Quality, reliability and safety of locally -made products will go a long way in ensuring success of Made-in-Rwanda campaign on the local and international market, Prime Minister Anastase Murekezi has said.
Murekezi said this at the official opening of the 20th Rwanda International Trade Fair at Gikondo Expo Grounds yesterday.
“We want Rwandan products to be known at home and abroad for their quality, reliability and safety,” Murekezi said.
The premier said Rwanda is moving “steadily” toward achieving the call for high-quality produce by boosting institutional set up for standards training and certification, and “stricter” enforcement of consumer protection.
He said private sector partnership is key to increasing awareness, understanding and appreciation of importance of standards.
Over 500 local and international exhibitors (from Europe, Asia and across the continent) are participating in this year’s trade fair. Some 136 exhibitors are foreign businesses.
Murekezi urged local and regional producers to ensure value-addition and quality of their products if they seek to share a significant portion of the buyers’ network on the global scale.
“Most African economies still depend heavily on production and export of raw materials and unprocessed commodities, too little value addition and few forward and backward linkages to other sectors of the economy,” the premier said.
“Attending trade fairs like this tells us that, as African countries, we need to increase value addition, extract higher rents from commodities and to better integrate into the global value chains.”
Stephen Ruzibiza, the Private Sector Federation chief executive, said that through resilience, the Rwanda International Trade Fair has achieved an important milestone in clocking 20 years of a journey of progress, resilience and pride.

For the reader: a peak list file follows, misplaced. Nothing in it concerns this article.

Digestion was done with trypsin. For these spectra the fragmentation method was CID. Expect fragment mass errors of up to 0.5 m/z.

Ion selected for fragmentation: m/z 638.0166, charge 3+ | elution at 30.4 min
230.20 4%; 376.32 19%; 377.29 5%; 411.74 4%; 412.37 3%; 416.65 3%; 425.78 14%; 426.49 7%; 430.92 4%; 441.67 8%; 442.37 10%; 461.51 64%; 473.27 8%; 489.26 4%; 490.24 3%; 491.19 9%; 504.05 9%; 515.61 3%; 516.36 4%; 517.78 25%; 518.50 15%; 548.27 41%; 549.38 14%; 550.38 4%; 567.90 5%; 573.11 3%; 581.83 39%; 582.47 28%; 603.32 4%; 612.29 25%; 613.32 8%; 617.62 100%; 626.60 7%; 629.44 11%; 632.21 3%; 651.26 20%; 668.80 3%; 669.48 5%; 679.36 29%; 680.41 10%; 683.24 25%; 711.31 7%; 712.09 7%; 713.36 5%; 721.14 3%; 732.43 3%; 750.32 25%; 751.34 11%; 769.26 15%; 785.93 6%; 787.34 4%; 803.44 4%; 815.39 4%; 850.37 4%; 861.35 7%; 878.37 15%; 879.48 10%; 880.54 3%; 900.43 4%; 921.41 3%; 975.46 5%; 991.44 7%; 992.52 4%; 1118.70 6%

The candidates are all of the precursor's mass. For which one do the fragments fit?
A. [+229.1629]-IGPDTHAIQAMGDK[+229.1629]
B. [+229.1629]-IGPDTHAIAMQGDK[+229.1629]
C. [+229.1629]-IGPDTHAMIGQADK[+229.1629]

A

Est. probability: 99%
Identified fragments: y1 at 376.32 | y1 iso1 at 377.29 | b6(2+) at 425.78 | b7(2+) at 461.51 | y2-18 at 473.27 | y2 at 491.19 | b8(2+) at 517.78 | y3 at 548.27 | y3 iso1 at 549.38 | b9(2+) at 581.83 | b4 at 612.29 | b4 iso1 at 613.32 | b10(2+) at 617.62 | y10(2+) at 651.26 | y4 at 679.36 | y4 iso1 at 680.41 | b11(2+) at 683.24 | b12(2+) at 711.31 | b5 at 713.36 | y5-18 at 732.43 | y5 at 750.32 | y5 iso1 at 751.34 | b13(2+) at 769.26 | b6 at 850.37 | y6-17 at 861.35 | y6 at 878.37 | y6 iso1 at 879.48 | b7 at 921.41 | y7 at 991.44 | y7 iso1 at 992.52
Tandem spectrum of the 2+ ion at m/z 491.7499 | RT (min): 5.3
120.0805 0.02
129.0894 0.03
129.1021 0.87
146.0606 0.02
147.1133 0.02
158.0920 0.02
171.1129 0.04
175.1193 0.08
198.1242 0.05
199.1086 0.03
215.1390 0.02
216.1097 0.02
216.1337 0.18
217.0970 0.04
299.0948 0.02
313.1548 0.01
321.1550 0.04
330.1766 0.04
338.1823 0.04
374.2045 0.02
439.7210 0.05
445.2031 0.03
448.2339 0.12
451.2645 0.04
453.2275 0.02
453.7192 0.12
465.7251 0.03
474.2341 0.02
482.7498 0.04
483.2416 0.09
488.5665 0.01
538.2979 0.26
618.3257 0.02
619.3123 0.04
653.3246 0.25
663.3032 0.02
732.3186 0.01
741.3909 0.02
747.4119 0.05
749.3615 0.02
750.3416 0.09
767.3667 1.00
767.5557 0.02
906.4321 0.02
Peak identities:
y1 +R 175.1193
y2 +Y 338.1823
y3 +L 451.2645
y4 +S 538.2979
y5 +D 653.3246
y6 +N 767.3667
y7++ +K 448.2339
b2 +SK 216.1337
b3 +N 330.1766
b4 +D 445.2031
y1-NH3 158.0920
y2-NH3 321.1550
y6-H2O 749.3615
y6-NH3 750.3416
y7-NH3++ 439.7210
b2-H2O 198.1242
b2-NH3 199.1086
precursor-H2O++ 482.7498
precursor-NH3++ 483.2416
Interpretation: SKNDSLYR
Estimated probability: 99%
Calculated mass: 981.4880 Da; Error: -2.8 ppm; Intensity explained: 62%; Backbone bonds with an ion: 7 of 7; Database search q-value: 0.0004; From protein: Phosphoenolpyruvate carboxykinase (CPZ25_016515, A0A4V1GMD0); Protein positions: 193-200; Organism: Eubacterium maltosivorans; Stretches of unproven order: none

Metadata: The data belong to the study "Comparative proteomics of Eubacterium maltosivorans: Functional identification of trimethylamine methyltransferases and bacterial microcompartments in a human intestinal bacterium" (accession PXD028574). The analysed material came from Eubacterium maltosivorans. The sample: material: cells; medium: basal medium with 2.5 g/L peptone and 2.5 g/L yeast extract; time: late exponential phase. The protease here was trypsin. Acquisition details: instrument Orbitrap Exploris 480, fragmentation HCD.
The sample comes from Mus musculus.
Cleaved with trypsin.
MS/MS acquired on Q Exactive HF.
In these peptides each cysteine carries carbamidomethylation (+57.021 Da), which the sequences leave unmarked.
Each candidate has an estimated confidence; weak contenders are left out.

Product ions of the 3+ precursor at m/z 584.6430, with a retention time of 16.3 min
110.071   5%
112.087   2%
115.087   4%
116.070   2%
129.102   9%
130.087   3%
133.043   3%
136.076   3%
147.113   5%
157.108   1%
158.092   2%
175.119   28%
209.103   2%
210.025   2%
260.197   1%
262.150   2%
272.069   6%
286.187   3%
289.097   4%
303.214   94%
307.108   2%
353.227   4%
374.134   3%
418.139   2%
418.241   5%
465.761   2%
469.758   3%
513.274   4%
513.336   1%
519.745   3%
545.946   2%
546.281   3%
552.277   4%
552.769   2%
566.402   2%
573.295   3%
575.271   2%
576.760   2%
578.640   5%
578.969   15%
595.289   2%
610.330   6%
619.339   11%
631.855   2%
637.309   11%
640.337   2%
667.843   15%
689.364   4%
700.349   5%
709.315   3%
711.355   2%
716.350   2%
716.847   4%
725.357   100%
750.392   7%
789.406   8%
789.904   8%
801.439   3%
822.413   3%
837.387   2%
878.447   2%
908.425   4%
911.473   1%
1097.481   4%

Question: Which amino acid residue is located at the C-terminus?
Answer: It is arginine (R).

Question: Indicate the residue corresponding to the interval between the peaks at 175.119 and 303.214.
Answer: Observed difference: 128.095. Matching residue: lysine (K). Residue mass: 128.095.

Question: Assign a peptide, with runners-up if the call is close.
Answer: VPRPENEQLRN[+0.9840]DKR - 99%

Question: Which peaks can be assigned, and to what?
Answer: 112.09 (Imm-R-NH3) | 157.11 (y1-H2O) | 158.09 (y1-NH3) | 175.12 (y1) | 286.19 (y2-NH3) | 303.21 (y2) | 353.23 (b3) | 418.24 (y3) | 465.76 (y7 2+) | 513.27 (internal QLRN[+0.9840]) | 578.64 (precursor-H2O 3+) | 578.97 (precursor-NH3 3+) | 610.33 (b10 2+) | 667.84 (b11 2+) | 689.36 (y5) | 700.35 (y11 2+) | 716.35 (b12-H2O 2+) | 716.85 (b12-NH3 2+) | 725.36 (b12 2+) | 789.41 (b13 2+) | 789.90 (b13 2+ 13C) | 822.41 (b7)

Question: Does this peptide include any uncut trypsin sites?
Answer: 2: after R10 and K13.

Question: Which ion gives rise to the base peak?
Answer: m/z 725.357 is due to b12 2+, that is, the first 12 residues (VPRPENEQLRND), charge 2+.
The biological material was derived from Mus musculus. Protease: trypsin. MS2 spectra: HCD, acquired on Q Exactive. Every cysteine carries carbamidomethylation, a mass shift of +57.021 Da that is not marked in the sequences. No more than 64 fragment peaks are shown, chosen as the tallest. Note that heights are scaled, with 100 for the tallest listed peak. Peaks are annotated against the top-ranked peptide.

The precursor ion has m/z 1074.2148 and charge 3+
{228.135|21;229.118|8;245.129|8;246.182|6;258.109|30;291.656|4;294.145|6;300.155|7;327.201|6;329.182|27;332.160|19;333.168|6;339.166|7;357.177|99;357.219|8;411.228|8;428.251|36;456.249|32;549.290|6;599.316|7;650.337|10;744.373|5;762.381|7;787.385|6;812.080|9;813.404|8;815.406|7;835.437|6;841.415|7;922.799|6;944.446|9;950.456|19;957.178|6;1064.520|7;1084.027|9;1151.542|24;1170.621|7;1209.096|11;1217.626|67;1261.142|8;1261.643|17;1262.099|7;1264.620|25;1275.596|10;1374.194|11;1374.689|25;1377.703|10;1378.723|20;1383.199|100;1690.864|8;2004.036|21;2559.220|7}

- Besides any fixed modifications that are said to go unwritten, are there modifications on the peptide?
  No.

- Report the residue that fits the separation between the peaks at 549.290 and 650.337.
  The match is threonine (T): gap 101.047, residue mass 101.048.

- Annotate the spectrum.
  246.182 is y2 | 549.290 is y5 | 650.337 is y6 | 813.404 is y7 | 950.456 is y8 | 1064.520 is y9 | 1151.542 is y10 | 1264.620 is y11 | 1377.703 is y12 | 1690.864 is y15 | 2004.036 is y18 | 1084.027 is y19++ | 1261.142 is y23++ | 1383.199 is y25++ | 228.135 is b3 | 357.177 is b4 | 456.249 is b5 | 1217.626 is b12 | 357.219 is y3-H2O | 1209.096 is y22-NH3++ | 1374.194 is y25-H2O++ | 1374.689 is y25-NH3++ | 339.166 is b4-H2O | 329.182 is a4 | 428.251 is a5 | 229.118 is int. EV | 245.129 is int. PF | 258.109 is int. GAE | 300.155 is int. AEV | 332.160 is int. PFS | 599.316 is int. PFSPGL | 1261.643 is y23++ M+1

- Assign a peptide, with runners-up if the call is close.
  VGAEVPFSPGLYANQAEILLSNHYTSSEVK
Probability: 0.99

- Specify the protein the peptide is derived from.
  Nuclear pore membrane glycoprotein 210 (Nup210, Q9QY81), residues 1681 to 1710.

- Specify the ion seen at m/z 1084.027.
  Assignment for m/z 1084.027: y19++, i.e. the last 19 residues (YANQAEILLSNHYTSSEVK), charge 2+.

The trade fair was first held in 1997.
“We are not only cerebrating the 20th expo anniversary, but also the private sector growth in all sectors. Sectors like tourism (hotels), construction, transport services, financial institutions, manufacturing have greatly contributed to the economic progress of this nation,” he said.
The steady growth of these sectors, Ruzibiza added, concurrently led to increase of both exhibitors and visitors, hence the urge to have new premises that were convenient and accommodative to exhibitors.
That’s how the expo even moved from places like St Andre school, to Petit Stade Remera, and, in 2006, to Gikondo.
“When the event was moved here in 2006, the place was considered most convenient, spacious and no one thought it could be this small. The smallness of the place today is a testimony and evidence of private sector growth in Rwanda,” Ruzibiza said.
Achievements from Expo
Benjamim Gasamagera, the PSF chairperson, said the expo has facilitated strategic investments into the country, linked Rwandan businesses to external markets through new distribution channels and also helped to promote Rwandan made products for international buyers.
The expo has also evolved into an event that puts a face of entertainment and shopping for Rwandan consumers.
“Over the years, we have seen a tremendous increase in the number and variety of participation in the annual international trade expo, from 80 in 1997 to 440 participants in 2016,” he said.
The exhibitors have been coming from Africa, Asia, Europe, North America and the Middle East. This year we have 275 local exhibitors and 136 foreign exhibitors from a total of 17 countries,” Gasamagera added.
These 20 years have not been without challenges, Gasamagera admitted, some of which have been solved along the way while others are pending.
However, he said, the biggest challenge now is not having permanent structures for exhibitors, hence having to construct temporary ones that take a lot of time and money for the exhibitors.
“Private Sector Federation runs with self-generated funds and through financial syndication is planning to construct a permanent expo ground complete with permanent structures at Gahanga, within the next two years,” Gasamagera said.